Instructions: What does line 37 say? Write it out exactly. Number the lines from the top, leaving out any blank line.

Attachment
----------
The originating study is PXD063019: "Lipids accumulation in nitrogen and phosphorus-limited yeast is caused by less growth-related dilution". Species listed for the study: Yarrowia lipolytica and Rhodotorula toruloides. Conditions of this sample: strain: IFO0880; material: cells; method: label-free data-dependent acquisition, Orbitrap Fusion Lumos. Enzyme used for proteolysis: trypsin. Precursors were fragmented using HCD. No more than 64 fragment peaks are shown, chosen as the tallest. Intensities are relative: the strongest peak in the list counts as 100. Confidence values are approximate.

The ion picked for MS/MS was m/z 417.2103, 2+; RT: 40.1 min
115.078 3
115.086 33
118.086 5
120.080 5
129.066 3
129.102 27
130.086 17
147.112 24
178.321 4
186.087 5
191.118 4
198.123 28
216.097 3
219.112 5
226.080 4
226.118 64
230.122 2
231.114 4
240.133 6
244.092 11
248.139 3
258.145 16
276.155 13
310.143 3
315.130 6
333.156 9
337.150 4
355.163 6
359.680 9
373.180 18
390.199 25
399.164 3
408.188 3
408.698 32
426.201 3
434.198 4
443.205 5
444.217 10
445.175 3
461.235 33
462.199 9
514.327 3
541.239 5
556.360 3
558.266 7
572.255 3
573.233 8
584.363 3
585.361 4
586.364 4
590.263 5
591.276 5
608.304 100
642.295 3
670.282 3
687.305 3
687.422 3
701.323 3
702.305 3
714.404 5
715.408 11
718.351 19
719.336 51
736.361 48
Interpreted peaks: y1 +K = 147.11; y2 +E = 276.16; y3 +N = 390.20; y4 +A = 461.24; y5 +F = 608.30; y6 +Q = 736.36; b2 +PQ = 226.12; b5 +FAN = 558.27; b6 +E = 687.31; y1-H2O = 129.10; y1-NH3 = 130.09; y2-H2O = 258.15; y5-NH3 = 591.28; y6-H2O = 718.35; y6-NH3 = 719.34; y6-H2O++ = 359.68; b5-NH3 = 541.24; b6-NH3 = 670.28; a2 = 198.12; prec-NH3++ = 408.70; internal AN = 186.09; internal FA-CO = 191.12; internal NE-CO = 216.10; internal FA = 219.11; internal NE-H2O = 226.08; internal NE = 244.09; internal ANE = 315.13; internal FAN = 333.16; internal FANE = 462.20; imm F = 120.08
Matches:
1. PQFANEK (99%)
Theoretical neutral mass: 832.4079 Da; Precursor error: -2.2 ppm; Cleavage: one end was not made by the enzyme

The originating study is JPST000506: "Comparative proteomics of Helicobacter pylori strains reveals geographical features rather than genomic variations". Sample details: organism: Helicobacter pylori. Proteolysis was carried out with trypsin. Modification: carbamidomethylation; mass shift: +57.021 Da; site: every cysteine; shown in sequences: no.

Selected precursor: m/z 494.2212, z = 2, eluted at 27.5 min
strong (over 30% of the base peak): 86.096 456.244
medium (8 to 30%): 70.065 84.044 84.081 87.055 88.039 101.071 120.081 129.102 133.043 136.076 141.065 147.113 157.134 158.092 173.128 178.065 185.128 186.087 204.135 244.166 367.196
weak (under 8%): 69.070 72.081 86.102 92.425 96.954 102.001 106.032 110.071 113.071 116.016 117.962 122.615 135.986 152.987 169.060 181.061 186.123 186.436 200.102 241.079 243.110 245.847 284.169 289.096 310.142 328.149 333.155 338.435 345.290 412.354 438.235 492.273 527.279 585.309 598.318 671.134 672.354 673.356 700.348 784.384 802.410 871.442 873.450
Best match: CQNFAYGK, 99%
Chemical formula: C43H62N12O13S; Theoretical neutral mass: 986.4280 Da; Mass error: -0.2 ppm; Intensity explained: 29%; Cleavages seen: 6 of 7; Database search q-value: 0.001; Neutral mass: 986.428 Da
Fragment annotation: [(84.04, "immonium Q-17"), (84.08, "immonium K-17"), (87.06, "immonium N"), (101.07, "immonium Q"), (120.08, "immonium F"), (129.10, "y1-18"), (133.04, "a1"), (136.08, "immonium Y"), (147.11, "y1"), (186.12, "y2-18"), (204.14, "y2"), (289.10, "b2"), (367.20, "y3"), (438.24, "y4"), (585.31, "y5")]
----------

426.201 3